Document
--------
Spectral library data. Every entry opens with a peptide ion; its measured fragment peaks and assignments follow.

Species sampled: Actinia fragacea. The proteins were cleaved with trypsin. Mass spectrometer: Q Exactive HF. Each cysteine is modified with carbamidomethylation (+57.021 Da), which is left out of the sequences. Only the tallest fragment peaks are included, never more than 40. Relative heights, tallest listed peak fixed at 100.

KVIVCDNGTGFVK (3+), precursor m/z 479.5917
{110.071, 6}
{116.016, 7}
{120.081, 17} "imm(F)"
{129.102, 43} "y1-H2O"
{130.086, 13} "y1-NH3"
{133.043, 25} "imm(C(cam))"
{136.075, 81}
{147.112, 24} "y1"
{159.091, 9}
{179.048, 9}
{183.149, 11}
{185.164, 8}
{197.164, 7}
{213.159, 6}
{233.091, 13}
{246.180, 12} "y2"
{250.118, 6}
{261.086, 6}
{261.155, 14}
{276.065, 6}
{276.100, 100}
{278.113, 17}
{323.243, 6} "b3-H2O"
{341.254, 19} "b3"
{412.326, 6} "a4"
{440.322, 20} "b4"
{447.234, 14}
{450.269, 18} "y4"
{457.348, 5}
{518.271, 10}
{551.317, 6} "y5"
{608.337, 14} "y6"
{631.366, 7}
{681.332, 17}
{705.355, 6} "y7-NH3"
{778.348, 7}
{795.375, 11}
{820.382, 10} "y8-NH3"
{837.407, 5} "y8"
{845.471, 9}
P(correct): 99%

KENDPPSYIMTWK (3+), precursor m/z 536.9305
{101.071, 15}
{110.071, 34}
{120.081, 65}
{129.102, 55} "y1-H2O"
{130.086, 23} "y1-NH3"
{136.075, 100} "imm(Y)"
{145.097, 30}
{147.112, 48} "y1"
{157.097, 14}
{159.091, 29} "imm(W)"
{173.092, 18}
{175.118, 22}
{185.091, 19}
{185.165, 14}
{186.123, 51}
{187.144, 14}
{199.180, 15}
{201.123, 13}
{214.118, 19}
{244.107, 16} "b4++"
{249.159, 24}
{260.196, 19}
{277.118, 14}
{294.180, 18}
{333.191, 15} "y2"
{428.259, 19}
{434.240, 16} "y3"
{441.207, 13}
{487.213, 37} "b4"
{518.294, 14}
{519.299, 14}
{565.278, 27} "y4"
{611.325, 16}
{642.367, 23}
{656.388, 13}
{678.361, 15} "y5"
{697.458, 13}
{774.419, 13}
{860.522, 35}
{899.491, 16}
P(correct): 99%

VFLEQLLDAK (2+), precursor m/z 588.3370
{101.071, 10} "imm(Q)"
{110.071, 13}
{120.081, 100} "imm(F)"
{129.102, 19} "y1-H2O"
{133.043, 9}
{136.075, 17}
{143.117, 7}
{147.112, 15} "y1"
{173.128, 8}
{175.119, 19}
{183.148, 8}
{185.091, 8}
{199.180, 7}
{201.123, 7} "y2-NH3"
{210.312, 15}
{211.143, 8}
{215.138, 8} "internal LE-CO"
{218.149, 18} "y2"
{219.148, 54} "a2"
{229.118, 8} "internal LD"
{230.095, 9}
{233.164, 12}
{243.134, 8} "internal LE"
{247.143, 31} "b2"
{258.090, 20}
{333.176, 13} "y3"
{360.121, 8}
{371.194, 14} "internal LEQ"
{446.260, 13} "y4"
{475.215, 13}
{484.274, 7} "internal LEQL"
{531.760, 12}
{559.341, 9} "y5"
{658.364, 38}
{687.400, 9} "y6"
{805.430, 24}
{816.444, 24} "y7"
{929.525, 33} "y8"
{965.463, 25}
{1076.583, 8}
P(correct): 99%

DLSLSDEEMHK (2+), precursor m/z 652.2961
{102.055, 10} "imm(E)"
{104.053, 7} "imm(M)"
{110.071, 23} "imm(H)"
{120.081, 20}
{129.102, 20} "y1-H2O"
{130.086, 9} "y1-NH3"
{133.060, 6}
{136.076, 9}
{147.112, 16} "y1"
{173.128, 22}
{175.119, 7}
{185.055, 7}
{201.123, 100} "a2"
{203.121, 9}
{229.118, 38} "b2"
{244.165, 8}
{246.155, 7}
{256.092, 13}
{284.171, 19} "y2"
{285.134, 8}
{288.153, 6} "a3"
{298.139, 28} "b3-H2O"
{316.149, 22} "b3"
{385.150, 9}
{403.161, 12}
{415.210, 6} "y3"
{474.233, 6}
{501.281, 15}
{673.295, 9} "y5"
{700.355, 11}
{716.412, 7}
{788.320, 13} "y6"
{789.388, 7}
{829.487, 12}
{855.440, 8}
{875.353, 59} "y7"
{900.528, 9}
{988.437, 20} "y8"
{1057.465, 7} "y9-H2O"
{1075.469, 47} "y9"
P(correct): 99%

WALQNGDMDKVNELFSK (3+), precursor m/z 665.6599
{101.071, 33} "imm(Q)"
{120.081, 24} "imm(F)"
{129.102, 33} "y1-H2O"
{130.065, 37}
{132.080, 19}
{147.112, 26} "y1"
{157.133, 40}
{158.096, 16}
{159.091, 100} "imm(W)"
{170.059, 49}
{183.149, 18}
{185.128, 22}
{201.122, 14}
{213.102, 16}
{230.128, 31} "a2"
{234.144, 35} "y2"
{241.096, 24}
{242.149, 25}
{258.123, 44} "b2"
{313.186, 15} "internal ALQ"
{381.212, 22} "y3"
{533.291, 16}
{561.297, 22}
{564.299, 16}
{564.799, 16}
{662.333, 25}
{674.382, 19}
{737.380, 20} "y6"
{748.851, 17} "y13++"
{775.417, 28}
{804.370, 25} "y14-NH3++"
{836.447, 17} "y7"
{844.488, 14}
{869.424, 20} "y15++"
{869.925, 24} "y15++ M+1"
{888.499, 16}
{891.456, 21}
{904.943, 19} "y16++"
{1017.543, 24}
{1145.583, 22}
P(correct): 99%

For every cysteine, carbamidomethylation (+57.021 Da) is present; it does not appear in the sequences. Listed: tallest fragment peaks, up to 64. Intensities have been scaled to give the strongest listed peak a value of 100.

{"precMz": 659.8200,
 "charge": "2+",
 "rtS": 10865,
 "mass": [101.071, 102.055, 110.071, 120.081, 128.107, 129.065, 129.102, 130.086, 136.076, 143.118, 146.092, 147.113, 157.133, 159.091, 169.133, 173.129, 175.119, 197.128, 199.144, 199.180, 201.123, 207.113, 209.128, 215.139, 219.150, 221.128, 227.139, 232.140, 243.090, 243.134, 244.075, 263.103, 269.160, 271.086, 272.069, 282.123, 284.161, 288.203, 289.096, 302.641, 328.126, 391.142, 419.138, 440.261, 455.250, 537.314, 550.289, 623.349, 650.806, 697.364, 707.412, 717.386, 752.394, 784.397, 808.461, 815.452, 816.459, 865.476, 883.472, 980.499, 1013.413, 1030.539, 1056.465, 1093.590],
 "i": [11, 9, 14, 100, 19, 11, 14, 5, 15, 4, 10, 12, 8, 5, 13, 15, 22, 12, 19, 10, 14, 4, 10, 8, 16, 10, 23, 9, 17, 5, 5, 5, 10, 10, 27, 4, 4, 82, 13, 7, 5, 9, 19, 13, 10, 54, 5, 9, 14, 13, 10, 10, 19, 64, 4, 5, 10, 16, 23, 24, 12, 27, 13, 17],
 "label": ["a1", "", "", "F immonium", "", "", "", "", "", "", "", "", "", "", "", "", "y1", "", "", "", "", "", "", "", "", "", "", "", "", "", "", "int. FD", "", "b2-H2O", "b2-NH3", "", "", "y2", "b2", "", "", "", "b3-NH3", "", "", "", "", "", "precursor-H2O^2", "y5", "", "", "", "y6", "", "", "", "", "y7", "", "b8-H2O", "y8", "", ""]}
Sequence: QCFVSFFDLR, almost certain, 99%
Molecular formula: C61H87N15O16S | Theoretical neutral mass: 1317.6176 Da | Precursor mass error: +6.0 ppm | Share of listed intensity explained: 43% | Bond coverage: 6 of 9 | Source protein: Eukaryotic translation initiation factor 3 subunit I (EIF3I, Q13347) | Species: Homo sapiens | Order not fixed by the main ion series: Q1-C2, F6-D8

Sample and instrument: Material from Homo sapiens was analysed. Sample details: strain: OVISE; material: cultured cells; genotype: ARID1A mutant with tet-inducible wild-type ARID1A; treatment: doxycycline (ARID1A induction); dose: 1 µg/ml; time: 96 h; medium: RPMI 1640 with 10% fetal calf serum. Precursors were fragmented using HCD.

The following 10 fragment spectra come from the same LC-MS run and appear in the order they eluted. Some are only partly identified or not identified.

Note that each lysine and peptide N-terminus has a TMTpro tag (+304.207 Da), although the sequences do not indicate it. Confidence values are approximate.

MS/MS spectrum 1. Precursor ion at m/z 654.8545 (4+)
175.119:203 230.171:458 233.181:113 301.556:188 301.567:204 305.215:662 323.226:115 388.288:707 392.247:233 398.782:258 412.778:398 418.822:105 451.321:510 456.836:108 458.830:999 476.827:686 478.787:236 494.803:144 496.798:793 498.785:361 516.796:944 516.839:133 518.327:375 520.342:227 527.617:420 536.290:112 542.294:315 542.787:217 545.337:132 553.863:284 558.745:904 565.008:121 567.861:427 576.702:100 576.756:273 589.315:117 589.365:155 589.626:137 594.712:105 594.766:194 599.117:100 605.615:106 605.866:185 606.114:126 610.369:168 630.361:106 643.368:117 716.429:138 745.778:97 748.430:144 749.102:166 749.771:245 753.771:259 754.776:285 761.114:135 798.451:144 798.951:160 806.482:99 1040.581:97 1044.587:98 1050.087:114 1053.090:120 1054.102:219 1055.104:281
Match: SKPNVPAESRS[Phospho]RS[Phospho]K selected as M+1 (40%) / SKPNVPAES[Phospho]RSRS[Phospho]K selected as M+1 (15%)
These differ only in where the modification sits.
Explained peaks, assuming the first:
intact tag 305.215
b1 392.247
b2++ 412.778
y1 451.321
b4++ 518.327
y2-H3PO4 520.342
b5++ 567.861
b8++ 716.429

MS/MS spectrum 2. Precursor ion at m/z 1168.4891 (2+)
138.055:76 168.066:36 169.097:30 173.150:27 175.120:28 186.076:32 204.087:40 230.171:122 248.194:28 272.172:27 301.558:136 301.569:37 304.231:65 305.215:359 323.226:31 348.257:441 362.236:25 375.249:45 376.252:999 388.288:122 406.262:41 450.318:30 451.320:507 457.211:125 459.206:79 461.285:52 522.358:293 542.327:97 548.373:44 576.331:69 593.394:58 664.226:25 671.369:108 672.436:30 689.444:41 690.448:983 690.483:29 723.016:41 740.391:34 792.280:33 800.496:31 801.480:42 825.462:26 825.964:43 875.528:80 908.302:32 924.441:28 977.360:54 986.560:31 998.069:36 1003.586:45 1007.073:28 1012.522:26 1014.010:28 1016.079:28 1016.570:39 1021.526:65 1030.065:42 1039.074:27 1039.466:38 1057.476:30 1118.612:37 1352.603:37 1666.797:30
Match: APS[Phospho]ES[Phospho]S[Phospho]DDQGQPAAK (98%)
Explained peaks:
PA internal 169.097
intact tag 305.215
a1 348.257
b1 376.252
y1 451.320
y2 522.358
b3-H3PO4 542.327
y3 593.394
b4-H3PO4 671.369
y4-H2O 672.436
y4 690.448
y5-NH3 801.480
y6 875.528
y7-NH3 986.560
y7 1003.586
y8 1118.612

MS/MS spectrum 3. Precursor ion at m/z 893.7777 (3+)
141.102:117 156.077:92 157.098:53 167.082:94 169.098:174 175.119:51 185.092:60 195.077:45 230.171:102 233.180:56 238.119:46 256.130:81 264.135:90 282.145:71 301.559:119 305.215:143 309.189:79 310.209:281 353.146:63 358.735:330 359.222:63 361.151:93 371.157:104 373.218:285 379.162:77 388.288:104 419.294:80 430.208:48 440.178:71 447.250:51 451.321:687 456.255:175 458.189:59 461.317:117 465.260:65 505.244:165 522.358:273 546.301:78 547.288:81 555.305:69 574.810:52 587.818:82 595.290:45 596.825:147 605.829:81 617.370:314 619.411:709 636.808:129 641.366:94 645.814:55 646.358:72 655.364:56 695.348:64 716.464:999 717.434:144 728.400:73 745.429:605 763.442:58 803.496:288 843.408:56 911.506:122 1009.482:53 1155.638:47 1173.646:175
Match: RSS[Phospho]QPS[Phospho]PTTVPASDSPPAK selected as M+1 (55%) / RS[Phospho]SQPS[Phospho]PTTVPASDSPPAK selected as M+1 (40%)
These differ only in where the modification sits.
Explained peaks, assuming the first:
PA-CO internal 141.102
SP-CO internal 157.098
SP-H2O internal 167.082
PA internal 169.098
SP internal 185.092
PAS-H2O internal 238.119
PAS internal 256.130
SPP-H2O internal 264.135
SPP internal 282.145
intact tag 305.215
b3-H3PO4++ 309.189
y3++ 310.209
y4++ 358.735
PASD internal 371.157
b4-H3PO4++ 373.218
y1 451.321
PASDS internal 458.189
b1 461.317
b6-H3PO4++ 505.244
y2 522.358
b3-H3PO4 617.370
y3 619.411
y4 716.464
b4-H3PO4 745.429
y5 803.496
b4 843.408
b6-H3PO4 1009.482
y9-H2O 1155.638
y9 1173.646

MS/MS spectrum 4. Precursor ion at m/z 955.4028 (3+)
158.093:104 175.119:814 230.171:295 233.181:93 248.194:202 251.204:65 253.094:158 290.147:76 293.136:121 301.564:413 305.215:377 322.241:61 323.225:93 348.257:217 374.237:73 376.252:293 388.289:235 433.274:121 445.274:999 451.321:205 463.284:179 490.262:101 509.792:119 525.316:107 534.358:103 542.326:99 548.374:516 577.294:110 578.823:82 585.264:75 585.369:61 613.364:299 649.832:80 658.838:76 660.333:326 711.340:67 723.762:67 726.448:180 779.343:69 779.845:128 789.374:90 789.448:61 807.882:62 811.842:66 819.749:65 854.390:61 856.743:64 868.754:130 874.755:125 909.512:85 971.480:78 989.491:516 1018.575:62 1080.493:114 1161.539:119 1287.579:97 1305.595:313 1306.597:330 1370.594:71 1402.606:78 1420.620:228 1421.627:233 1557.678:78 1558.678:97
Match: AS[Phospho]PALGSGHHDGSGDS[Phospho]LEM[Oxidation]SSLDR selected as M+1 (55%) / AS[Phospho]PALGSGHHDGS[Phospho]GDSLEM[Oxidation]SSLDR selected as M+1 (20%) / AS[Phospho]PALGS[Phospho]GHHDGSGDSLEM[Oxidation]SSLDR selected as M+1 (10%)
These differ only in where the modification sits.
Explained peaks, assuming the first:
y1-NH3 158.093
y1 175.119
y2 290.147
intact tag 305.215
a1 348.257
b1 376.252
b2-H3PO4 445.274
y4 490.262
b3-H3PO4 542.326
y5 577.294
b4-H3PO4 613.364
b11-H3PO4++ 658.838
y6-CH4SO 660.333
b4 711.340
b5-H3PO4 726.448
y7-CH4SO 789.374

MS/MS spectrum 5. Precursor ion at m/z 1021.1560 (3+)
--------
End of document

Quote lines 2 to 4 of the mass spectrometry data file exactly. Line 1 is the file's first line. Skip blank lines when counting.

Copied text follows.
Species sampled: Actinia fragacea. The proteins were cleaved with trypsin. Mass spectrometer: Q Exactive HF. Each cysteine is modified with carbamidomethylation (+57.021 Da), which is left out of the sequences. Only the tallest fragment peaks are included, never more than 40. Relative heights, tallest listed peak fixed at 100.

KVIVCDNGTGFVK (3+), precursor m/z 479.5917
{110.071, 6}